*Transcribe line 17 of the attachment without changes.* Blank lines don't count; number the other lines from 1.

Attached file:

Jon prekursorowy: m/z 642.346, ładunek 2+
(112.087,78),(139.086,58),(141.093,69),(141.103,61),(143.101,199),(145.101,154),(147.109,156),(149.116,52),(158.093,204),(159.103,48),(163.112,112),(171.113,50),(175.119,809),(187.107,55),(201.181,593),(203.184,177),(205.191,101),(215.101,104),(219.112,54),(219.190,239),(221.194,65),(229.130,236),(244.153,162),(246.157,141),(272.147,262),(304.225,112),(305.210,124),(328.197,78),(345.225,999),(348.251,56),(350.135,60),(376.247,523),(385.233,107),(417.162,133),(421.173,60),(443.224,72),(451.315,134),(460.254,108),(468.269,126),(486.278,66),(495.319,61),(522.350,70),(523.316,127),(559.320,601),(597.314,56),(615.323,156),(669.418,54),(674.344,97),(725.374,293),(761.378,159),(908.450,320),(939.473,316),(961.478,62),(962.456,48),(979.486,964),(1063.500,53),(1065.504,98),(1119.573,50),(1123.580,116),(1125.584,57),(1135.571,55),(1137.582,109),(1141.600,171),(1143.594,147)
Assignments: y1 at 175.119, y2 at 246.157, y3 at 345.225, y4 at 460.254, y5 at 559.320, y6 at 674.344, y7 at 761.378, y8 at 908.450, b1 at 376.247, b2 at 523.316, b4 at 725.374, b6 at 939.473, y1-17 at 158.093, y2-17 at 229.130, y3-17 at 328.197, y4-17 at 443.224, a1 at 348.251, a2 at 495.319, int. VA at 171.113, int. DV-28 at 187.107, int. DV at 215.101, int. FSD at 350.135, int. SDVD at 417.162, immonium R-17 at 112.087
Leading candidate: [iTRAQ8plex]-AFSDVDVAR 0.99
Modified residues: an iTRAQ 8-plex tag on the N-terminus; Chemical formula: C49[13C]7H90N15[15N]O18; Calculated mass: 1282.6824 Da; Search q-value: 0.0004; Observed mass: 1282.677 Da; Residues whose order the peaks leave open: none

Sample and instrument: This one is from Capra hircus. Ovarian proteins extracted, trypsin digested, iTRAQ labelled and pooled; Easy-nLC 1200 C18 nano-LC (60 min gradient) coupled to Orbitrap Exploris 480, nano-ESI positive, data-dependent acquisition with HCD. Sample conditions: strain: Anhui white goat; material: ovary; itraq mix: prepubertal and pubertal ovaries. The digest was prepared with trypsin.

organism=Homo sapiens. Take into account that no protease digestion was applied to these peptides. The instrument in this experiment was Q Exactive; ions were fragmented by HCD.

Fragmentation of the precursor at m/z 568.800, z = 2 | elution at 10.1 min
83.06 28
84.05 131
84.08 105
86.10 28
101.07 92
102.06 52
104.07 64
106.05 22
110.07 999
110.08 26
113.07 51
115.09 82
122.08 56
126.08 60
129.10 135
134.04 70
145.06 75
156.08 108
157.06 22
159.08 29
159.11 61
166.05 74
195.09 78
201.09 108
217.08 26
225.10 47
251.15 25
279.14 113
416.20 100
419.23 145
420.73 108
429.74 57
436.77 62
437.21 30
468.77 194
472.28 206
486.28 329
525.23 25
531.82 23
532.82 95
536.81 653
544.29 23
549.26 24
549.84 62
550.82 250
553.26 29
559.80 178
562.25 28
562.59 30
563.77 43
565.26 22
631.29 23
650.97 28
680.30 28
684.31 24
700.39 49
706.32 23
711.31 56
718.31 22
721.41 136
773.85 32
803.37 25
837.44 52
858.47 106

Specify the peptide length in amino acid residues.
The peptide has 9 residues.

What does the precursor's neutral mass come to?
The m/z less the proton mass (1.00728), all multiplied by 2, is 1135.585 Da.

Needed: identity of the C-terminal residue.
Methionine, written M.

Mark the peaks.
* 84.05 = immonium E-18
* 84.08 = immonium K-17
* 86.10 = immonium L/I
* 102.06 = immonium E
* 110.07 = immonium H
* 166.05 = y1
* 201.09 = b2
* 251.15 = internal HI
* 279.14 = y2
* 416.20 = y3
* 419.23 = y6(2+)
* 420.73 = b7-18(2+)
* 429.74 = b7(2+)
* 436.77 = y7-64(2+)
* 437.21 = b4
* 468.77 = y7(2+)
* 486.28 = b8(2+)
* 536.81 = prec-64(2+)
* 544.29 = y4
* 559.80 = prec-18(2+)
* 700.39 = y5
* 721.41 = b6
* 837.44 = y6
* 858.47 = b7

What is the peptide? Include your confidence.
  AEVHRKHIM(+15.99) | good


110.07 999